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Operated by the National Society of The Colonial Dames, the Webb-Deane-Stevens Museum is a complex consisting of several historical homes and buildings available to tour. The Joseph Webb House, The Silas Deane House, and The Isaac Stevens House are the main attractions, but the complex is also home to the Buttolph-Williams House, The Webb Barn, and a Colonial Revival-style garden which is listed as one of Connecticut's Historic Gardens.

Silas Deane House

A side view of the Silas Deane House. The two-story home features yellow siding, a brown door, and slanted roof. A small brick stoop leads from the sidewalk to the front door.

Joseph Webb House

A side view of the Joseph Webb House. The two-story home features white siding and black shutters. A narrow porch runs along the front of the house. A small tree obstructs part of the view of the house.

Buttolph-Williams House

A shot of the Buttolph-Williams House. This wooden house is windowless and features a sloped roof, topped with a brick chimney.

The Joseph Webb House:

Joseph Webb built this house in 1752 following his marriage. Following his death in 1761, the house was inherited by his son, Joseph Jr. Notably, the house was used as George Washington's headquarters in May 1781 and was where the Continental General met with Rochambeau prior to the Battle of Yorktown. The house has been used as a museum since 1916 and was added to the National Register of Historic Places in 1966.

The Silas Deane House:

Silas Deane graduated from Yale University in 1758 and was admitted to the bar in 1761. He moved to Wethersfield to establish his law practice and became the legal advisor to Joseph Webb's widow, Mehitabel Webb. Silas and Mehitabel married in 1763.

Deane played a rather large role in the American Revolution; the museum's website states, "He was secretary of Connecticut’s Committee of Correspondence, served as one of Connecticut’s delegates to the Continental Congress in 1774, and helped plan and finance the capture of Fort Ticonderoga in May of 1775. By June of 1776, he was in Paris secretly securing French military supplies for the patriot cause. Our nation’s first diplomat, he shared lodgings with Benjamin Franklin and signed the treaties of alliance and commerce that Franklin negotiated with France, the first country to recognize the United States as an independent nation."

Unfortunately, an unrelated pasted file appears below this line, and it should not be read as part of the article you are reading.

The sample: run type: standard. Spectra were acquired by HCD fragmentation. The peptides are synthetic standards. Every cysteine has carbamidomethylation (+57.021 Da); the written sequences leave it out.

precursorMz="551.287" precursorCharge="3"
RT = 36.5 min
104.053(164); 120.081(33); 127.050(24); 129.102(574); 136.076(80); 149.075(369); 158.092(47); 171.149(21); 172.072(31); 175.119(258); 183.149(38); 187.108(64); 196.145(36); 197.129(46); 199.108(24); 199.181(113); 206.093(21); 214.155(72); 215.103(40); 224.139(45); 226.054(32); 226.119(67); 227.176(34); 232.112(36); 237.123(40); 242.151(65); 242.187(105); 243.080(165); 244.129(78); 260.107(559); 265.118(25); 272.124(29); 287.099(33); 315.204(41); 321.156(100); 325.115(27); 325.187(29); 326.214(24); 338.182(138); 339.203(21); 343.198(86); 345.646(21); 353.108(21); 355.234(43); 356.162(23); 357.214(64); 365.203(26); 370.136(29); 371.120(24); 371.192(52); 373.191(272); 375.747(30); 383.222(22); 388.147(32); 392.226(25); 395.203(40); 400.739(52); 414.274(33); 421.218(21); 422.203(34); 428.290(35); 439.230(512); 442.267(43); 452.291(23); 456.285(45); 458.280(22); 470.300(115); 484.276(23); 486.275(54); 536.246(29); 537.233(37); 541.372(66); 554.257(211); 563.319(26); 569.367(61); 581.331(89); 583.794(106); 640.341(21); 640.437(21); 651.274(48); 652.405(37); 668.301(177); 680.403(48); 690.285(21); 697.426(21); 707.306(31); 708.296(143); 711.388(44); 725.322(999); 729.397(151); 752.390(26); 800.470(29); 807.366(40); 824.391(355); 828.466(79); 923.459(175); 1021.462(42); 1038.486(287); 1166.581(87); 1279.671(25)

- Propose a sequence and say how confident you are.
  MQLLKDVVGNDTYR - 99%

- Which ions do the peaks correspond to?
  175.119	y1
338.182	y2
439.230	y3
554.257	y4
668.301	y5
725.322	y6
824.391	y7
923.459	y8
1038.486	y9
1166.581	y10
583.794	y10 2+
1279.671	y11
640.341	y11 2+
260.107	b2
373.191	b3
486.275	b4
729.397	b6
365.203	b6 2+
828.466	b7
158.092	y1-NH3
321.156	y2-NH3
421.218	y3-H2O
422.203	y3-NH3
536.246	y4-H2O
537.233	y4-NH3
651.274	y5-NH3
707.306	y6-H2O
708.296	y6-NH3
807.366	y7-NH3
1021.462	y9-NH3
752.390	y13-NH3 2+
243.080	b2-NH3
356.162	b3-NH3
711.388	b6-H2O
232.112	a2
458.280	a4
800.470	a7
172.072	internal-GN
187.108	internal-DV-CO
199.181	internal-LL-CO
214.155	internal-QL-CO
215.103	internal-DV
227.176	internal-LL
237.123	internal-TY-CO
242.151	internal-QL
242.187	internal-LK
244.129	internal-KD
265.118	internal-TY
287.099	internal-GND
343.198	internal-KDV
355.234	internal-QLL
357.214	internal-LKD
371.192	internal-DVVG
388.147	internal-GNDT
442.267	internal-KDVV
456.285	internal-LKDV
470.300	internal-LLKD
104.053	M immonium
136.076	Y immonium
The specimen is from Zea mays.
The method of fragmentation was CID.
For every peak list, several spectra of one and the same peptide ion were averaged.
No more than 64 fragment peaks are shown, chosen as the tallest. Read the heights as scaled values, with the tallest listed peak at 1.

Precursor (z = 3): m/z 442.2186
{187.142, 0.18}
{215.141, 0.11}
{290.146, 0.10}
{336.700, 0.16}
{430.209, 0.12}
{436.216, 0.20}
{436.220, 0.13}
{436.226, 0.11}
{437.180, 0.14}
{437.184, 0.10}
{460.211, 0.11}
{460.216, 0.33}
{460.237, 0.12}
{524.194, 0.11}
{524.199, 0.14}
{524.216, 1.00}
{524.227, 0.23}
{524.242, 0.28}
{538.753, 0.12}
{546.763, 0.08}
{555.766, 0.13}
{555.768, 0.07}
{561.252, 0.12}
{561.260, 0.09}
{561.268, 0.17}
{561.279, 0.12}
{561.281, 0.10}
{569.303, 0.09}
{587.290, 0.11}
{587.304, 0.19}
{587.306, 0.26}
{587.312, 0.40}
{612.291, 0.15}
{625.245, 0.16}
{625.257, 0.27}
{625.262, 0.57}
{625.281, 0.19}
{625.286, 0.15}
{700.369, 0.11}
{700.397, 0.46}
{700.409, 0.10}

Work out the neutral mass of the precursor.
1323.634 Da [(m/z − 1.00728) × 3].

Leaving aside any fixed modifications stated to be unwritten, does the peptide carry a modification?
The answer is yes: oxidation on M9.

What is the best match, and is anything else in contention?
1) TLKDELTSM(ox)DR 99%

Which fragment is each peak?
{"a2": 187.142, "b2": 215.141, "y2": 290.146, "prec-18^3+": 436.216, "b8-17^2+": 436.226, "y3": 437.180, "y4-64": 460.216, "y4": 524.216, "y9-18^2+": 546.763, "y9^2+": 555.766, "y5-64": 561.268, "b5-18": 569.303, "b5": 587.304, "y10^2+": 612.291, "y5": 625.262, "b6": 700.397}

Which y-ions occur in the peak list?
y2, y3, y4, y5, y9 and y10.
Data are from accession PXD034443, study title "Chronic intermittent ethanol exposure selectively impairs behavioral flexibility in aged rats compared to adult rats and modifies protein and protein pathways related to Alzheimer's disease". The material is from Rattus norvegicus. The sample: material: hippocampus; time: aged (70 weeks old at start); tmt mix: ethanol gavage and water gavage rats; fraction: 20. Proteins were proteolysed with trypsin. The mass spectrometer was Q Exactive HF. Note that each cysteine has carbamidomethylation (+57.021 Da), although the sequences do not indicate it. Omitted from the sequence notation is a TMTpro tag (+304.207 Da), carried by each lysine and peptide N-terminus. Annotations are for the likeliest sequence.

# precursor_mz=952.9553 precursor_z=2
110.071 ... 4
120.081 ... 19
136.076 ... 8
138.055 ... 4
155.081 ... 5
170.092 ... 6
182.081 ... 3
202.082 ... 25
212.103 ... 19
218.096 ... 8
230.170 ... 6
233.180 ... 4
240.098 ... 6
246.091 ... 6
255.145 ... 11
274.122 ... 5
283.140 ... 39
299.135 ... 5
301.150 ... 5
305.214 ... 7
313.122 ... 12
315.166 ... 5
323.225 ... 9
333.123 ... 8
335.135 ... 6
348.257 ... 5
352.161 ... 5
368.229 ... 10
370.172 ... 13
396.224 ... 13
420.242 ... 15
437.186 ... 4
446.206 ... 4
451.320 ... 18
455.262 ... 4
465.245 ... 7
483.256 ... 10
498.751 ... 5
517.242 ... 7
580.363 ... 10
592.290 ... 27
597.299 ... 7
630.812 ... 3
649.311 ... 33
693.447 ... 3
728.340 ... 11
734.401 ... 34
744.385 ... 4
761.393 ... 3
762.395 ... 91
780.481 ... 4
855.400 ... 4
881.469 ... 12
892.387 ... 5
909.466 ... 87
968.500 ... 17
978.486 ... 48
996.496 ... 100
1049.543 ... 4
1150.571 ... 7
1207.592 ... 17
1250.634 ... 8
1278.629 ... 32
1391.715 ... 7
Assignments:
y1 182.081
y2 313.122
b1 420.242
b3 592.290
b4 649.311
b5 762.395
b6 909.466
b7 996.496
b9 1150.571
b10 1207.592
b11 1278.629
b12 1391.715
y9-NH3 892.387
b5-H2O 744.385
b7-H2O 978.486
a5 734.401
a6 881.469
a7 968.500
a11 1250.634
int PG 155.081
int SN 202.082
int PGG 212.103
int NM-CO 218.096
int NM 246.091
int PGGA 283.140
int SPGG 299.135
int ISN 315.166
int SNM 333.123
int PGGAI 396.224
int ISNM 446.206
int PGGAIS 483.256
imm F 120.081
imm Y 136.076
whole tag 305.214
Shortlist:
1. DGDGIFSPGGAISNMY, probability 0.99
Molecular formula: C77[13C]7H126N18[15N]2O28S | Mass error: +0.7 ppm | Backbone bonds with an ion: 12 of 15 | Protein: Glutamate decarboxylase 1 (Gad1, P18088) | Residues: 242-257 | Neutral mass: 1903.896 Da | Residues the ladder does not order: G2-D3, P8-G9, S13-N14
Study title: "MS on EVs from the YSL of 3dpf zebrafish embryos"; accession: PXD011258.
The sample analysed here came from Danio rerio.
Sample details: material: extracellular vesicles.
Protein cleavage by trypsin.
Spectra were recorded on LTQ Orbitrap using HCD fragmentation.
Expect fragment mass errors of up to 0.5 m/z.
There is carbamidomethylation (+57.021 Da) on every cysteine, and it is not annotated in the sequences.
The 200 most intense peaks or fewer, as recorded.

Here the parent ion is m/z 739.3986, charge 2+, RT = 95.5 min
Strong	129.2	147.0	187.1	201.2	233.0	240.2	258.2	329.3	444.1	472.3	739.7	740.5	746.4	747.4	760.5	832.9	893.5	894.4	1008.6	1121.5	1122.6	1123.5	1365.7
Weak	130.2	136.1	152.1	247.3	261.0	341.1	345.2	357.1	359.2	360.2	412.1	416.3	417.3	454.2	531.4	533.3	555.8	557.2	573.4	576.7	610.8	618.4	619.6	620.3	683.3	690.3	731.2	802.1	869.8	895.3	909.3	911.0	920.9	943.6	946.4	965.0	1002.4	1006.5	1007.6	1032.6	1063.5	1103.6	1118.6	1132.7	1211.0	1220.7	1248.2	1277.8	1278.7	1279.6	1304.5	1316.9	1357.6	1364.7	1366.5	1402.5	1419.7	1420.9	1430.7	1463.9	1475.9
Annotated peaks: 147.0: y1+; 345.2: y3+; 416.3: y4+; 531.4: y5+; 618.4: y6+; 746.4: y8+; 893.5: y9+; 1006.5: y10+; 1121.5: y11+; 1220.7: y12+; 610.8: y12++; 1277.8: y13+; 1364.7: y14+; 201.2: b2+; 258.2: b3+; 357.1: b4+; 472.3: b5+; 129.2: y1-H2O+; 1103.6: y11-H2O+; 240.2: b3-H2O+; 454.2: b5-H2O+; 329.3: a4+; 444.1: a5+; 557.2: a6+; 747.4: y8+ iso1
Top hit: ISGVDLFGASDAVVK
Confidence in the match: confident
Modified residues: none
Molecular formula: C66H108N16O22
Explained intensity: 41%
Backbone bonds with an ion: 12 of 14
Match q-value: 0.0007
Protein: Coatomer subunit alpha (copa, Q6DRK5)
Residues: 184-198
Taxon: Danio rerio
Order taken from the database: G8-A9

The Isaac Stevens House:

Construction of the Isaac Stevens House was completed in 1789. The house now showcases what a middle-class household would have been like around 1830. The second floor is dedicated to a children's exhibit.

The Buttolph-Williams House:

Originally built between 1711 and 1714, the Buttolph-Williams House originally served as both the residence of Benjamin and Annie Belden and their tavern. The Antiquarian & Landmarks Society (now Connecticut Landmarks) opened the house to the public in 1951, after fairly extensive renovations. Now, the house serves as a museum showcasing late seventeenth-century decor. Notably, the popular YA novel The Witch of Blackbird Pond was set in The Buttolph-Williams House; the museum offers The Witch of Blackbird Pond-themed tours for school groups.

The Buttolph-Williams House, Webb-Deane-Stevens Museum. Accessed March 8th 2021.

Isaac Stevens House, Webb-Deane-Stevens Museum. Accessed March 8th 2021.

History of the Silas Deane House, Webb-Deane-Stevens Museum. Accessed March 8th 2021.

Joseph Webb House, Webb-Deane-Stevens Museum. Accessed March 8th 2021.

Webb-Deane-Stevens Museum, Connecticut Historic Gardens. Accessed March 8th 2021.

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